Fortunately, the Massachusetts Bays have come a long way since the 1980's! With the help of numerous groups and agencies, Boston Harbor is noticeably cleaner. A 1996 Boston Globe article touted, "the harbor clean-up has turned into one of the remarkable success stories of recent years."

A volunteer learns about water chemistry with the Wetlands Health Assessment Program.

However, Boston Harbor is just a tiny fraction of the entire Massachusetts Bays region. MBP and its partners have made great strides in improving the health of the Bays' estuarine environment, with an understanding of the importance and inevitability of human uses and impacts.

  • MBP works through collaborative planning.
    From the writing of the CCMP to restoring salt marshes, MBP works in a formal collaborative structure emphasizing the role of communities.
  • MBP provides hands-on support and assistance for community and citizen action.
    MBP assists municipalities in seeking funds and passing bylaws, and holds technical workshops for local officials. Projects include working with communities to restore anadromous fisheries in coastal rivers and to restore tidal flow in wetland sites. MBP has also assisted conservation agents and planners to reduce land use impacts to threatened coastal resources.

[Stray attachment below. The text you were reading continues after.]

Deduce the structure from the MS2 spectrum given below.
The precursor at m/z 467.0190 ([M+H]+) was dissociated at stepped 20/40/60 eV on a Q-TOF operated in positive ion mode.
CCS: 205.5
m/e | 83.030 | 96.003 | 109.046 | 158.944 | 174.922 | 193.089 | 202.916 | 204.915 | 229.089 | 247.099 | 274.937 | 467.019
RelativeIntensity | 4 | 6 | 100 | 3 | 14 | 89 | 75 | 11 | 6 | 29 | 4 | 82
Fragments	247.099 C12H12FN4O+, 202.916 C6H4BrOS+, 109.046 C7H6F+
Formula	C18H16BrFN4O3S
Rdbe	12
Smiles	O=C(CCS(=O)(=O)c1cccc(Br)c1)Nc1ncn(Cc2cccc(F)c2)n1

• MBP cultivates environmental education and stewardship.
    MBP conducts volunteer training programs to monitor the success of wetlands restoration projects, stormwater outfalls, swimming beaches, and to search for marine invasive species at numerous sites throughout the Bays.
  • MBP develops innovative models for improving resource protection.
    MBP led efforts to protect the Massachusetts Bays from invasive species by hosting a New England regional conference of scientific experts, and led surveys in 2000, 2003, 2007, and 2010 of non-native marine species in the Gulf of Maine. MBP also developed three regional inventories of Tidally Restricted Wetlands used coastwide to guide wetland restoration efforts.